Both of my parents have taken time to write their childhood memories in the form of books they can pass along to future generations. As we get older, we tend to become more interested in family history, so genealogy is more popular than ever. Ancestry.com generates over $1 billion a year in revenue.
"Roots" author Alex Haley once said, "In all of us there is a hunger, marrow deep, to know our heritage — to know who we are and where we came from." Family stories and childhood memories are more than just a desire to know about the past. They teach us what we know, and make us who we are. A friend of mine now working on such a book says memories are the building blocks of character.
That is as true for a community as it is for individuals. As my friend says, we inherit from our parents and other ancestors more than our hair color. We also learn from them our values, understanding of right and wrong, sense of humor, work ethic, religion, ideas of duty and fairness, and so much more. Just so, our communities inherit values and character from earlier generations. A community that loses its memory risks losing its character, as well. This is why learning our history, and passing it along, is so vital.
The Western Slope, for example, was settled by tough pioneers who scratched out a living in some very inhospitable places, where almost all the water comes in the form of snow, and rivers run only seasonally. The communities they founded are possible only because they built systems to store and move water.
People in our generation often forget what it took — still takes — to live in such arid climes. We take for granted the delivery of water to our homes, and food to our stores, and we don't teach our children much about how that happens. No wonder so many people now view our old western water laws as "outdated." I attended a regional conference recently in which several leaders expressed that very view. Some proposed a new free-market system, where water rights could be bought and sold by anyone, for any purpose, so the market itself would determine the highest and best use of water — not some old law that treats water rights as property, and gives priority to older uses rather than popular ones.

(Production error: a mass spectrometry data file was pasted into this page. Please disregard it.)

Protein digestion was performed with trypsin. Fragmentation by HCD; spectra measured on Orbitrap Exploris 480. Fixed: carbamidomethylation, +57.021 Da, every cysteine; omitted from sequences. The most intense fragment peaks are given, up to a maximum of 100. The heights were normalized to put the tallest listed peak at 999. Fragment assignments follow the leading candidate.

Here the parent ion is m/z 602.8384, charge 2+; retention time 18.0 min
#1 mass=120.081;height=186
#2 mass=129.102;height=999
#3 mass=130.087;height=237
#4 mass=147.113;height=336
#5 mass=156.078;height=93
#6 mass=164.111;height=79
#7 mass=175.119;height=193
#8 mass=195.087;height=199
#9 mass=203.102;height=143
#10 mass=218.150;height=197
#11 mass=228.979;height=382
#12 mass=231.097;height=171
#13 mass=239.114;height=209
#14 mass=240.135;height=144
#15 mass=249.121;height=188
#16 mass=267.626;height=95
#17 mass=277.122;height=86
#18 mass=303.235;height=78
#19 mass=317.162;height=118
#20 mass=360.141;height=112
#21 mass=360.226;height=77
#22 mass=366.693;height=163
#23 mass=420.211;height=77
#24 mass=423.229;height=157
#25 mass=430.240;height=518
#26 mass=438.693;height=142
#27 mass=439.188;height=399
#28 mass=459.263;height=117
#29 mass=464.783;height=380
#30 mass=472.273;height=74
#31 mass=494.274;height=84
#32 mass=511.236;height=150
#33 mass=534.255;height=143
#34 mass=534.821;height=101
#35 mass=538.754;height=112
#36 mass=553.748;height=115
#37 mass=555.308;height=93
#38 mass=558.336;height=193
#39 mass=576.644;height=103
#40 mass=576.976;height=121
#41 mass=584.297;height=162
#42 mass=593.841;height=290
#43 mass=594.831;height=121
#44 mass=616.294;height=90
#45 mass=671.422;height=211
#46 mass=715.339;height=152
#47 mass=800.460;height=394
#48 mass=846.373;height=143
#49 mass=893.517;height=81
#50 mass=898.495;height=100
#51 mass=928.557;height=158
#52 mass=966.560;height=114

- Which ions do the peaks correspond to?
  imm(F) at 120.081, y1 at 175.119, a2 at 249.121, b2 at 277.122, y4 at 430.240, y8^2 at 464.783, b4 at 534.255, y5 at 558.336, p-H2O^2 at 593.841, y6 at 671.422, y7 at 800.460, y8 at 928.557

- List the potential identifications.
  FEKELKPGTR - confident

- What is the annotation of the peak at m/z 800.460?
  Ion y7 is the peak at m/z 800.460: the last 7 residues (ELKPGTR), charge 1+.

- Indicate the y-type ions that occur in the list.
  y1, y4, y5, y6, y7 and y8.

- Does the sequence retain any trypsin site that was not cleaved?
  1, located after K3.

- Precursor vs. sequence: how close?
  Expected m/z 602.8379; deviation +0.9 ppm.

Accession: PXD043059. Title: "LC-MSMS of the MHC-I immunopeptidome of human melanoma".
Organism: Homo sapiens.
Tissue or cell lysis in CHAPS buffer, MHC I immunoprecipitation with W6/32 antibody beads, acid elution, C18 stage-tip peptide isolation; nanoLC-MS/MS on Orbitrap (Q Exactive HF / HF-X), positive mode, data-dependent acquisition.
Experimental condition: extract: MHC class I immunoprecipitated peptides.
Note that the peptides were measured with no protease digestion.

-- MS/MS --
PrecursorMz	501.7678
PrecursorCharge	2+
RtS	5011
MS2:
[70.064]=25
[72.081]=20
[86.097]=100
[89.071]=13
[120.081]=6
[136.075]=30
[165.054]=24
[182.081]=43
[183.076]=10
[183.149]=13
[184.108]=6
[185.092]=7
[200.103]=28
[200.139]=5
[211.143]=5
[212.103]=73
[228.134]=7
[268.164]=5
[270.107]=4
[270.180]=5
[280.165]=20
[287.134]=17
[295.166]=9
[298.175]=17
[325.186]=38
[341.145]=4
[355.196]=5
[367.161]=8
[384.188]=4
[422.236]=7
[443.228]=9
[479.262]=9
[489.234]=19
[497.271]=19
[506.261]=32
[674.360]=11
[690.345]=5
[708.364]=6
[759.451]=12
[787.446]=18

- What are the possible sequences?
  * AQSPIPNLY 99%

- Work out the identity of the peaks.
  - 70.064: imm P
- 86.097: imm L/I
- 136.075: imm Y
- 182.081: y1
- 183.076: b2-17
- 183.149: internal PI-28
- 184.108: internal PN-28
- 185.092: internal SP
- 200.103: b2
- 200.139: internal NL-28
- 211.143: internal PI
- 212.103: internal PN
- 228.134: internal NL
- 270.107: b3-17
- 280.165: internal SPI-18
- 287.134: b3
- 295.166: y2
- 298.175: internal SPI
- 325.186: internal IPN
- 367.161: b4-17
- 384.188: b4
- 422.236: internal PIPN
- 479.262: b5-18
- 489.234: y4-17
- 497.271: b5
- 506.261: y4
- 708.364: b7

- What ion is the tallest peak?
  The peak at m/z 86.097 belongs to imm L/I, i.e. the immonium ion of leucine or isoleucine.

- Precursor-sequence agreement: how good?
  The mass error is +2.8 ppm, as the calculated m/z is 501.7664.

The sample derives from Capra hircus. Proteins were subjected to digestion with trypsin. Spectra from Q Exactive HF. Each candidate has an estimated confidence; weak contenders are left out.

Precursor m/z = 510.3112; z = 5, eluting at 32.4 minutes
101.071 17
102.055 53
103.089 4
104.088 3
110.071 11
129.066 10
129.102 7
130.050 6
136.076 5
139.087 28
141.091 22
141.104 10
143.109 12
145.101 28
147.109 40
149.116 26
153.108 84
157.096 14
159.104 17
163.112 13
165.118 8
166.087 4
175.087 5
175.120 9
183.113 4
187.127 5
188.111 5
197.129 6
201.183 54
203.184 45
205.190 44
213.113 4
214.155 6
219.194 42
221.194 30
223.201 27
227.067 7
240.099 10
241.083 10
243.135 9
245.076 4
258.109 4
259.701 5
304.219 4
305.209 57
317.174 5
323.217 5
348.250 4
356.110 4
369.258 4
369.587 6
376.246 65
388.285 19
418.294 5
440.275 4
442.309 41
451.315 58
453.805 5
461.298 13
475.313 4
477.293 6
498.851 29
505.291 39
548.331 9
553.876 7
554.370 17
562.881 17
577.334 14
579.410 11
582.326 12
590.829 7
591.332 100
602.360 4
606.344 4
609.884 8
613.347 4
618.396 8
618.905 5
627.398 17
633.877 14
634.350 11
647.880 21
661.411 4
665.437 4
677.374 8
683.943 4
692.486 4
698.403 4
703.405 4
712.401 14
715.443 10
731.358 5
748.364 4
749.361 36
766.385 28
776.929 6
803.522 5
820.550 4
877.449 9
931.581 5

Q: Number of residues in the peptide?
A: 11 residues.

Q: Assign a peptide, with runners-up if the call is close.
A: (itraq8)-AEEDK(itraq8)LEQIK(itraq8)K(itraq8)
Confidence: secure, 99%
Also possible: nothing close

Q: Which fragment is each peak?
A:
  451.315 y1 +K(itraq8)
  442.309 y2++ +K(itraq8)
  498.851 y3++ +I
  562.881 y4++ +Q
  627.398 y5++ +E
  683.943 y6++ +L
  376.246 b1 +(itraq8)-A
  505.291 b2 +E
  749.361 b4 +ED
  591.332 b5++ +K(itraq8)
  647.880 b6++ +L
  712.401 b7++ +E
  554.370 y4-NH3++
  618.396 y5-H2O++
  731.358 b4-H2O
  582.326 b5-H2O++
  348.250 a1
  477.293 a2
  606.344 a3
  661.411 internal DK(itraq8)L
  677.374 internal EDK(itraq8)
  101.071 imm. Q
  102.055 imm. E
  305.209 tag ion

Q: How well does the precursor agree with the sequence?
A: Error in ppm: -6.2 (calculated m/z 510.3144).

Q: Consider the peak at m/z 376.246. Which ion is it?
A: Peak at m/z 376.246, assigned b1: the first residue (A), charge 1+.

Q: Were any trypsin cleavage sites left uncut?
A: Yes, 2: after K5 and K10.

That same view is behind another "new" version of an old plan to build a "big straw" to carry water from Flaming Gorge Reservoir to Denver. The theory is that it would divert the water after it crossed the state line, so it wouldn't harm Western Colorado. The private financing scheme could earn millions for investors, because the Front Range is so starved for water that people there would gladly pay. However, interstate water laws prohibit using water from one state to supply another, and changing that would imperil the future of Western Colorado.
Occasionally, we must remind ourselves of stark realities. The Colorado River supplies water to 30 million people in seven states, and there is never enough. If water is for sale to the highest bidder, there won't be any for the Western Slope. If water flows toward money, it will end up in Southern California and Denver.
The communities between Denver and L.A. survive only through a very delicate balance of complex water laws, the cornerstone of which is the "prior appropriation system," under which older water rights have priority over newer ones. It is folly to expect a thirsty Los Angeles to care enough about Fruita that it would refuse to buy available water.
Consider the plight of St. George, Utah, continually scrambling to develop new housing because as the nation's fastest growing town, it adds 12,000 new people every year. But new developments require new water, and every water project proposed faces intense opposition from California and other states. They all need the water, and defending St. George is not their job.
A decade ago, when forced to stop using more than its share of the Colorado River, California didn't bat an eye at drying up farms to supply the growing cities. Smaller communities can never compete with big city money, so they must jealously guard the water system that enables their survival.
That jealousy is part of the character of the Western Slope that we love. It is part of our collective family history and childhood memories, and we must pass it along unhindered to future generations.
Greg Walcher is president of the Natural Resources Group and author of "Smoking Them Out: The Theft of the Environment and How to Take it Back." He is a Western Slope native.